Most stubborn food soils respond readily to pretreatment, whether with a pretreatment product or a little liquid detergent rubbed into the spot. Oil stains on synthetic fibers such as polyester and nylon are the most resistant. For these, a solvent-containing prewash stain remover is particularly helpful. In general, when fabrics are prone to staining or just to be sure, you should pretreat spots. Presoaking laundry is also highly effective. Enzyme presoak products help with food soils.

If, after washing, you find a spot, do not dry the article and certainly do not iron it. Heat sets many stains. Instead, try to treat the stain again while the article is still wet, and pretreat, presoak, and launder again.


2. Bleaches. These fabric stain removers are used to render the staining material colorless and invisible, as well as to help actually remove it. A mild bleach such as hydrogen peroxide will be safe for almost every white fabric. It will remove most fruit stains. Test it before using on any colored fabrics. Chlorine bleaches can be tried on chlorine bleach-safe fabrics (most whites, some colorfast colors) to lighten or remove a wide variety of stains, among them those caused by coffee, tea, soft drinks, Popsicles and fruit ices, children’s medications, grass, mustard, fruits or fruit juices, ink, or blood. But chlorine bleaches will not work on rust.


3. Acids. Acids are used on rust, oxides, and mineral deposits. If a clothes hanger leaves rusty marks on a shirt, you might apply a solution of lemon juice with water or white vinegar mixed with water, then rinse thoroughly and launder (or see Rust Stain Removal). You could try the same solution on brown or yellow spots in stored linens, as these tend to be caused by oxidized residues of soil or detergent. (In each case, half-and-half proportions are usually good enough, but you might sometimes try full strength for more effect. Some people add salt to the lemon juice solution. You must test a lemon juice or vinegar solution on an out-of-sight area of the article, just as you test detergents and spot removers, as such a solution can adversely affect some fibers and some dyes.) There are also commercial rust removing preparations, such as Whink, that you can buy at home centers, houseware and hardware stores, or stores where washing machines are sold. These commercial preparations contain acids (hydrofluoric acid or oxalic acid); read their labels and follow all cautions carefully.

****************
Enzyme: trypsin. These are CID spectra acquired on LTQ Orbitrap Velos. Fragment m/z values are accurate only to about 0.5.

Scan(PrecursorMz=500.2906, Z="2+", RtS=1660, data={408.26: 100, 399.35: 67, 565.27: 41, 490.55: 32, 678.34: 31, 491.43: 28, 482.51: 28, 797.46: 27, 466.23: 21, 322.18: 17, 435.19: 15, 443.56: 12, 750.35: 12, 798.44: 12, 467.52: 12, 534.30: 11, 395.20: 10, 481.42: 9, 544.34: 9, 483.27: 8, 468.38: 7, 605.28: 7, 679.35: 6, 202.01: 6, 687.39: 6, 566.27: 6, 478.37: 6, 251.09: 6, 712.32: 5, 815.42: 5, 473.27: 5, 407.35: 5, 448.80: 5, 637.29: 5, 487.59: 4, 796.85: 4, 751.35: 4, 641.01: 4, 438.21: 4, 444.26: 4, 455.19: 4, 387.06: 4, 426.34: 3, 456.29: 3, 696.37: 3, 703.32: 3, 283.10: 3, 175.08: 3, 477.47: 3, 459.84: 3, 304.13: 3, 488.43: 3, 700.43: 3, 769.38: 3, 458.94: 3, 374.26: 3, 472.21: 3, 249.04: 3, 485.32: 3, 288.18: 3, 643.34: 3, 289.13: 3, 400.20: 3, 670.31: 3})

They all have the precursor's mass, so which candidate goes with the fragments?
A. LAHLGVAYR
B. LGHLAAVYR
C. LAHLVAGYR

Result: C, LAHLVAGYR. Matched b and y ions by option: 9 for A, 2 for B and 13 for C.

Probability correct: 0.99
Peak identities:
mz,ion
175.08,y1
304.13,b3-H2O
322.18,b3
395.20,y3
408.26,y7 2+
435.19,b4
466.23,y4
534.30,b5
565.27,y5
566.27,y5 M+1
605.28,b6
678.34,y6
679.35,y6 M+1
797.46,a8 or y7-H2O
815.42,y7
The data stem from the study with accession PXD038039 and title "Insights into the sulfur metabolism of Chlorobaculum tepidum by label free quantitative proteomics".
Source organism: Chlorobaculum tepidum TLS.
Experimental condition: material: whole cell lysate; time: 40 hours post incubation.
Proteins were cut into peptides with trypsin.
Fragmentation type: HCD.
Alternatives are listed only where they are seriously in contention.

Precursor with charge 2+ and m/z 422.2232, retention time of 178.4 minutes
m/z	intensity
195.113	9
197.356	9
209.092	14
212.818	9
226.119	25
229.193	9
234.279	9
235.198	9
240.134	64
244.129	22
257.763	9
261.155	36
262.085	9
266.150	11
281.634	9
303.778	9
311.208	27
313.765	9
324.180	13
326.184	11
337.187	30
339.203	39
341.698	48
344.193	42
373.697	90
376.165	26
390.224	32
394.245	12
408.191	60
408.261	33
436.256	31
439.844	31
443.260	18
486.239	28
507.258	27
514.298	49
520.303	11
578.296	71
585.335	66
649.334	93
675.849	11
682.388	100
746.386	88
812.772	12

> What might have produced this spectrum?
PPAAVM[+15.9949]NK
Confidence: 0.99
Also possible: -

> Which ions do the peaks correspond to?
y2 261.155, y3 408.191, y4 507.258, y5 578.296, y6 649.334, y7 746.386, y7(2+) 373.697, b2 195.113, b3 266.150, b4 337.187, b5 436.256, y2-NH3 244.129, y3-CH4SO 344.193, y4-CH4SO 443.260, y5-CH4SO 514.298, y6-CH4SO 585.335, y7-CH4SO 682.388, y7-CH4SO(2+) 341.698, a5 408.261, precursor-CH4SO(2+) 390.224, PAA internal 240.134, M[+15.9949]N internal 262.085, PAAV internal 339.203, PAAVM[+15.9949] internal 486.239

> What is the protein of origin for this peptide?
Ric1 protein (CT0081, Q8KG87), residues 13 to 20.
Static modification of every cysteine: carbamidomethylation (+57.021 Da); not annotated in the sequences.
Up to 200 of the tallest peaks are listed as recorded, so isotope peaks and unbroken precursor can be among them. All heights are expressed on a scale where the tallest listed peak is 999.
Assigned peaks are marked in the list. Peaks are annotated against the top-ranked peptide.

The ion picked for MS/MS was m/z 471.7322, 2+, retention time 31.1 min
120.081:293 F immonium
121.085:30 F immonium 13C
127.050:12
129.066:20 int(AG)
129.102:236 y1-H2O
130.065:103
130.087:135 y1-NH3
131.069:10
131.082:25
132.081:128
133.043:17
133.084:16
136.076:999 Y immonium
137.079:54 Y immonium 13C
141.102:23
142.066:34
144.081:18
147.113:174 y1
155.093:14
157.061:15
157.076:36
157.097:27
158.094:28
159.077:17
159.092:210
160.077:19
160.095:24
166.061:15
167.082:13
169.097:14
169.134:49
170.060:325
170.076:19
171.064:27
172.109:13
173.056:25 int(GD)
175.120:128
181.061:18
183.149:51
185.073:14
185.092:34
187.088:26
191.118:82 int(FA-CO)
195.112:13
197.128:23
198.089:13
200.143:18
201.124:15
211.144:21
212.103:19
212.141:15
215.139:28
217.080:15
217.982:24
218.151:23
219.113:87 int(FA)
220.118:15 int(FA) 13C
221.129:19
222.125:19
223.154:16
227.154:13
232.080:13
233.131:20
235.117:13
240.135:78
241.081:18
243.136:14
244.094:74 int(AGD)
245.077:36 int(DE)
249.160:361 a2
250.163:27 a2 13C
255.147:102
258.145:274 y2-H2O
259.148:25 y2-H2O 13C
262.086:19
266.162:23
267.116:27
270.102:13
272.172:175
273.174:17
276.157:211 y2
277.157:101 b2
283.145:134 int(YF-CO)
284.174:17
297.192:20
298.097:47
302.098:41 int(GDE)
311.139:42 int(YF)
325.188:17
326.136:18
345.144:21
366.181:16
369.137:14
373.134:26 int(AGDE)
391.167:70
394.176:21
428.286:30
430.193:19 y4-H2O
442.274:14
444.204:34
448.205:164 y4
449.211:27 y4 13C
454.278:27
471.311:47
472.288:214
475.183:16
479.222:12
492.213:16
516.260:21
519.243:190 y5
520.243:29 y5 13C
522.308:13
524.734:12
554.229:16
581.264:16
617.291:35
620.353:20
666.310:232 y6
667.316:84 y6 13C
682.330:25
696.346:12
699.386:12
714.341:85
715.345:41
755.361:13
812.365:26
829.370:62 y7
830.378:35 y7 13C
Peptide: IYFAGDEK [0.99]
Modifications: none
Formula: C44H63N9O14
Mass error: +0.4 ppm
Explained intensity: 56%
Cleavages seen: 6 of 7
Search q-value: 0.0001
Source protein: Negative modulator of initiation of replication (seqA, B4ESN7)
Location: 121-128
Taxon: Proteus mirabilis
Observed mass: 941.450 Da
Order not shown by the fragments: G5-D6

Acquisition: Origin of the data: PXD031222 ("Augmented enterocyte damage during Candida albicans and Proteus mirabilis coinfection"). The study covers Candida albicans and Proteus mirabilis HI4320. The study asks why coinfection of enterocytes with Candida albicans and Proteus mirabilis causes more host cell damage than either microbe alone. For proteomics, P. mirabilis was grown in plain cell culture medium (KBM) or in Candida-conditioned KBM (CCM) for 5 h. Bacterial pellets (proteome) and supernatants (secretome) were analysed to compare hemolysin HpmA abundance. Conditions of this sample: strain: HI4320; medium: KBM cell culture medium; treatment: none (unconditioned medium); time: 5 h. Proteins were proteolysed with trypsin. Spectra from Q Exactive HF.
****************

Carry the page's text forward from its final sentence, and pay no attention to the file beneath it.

Warning! Do not mix acids or acid-containing substances with chlorine bleach or substances containing chlorine bleach. This will produce hazardous fumes.


4. Ammonia. Ammonia, which is alkaline, is sometimes used to neutralize acid substances. Purchase the household version of ammonia, which works well on dried blood, perspiration, citrus, juice, felt-tip pen, urine, and other acid-based stains. Note, however, that ammonia can damage silk and wool fibers. For fabric stain removal purposes, stay away from the sudsy or scented offerings. Test ammonia (and all fabric stain removers) on an inconspicuous part of your soiled item first since it can cause some dyes to run. And never mix chlorine bleach and ammonia – the resulting fumes are hazardous.


5. Alcohol. Alcohol is an effective solvent for cleaning and eliminating stains, and it kills germs too. Alcohol comes in several forms and is an organic compound consisting of hydrocarbons. It’s a colorless liquid, has a mild odor and is highly flammable. Common forms are isopropyl alcohol (often called rubbing alcohol, used for massages, as an antiseptic and as a cleaning solvent) and ethyl alcohol, or ethanol (the stuff in alcoholic drinks and a common ingredient in cleaning products, mouth wash and hair sprays). Denatured alcohol is ethanol that contains a small amount of poisonous methanol, or wood alcohol, making it unfit for consumption. It’s commonly used to thin or remove paint and varnish and to remove greasy smudges from surfaces. Rubbing alcohol is good for removing ballpoint ink, pencil, mascara, and colored candle wax residue, even from dry-clean items. Don’t purchase rubbing alcohol with added color or fragrance; it may damage the fabric.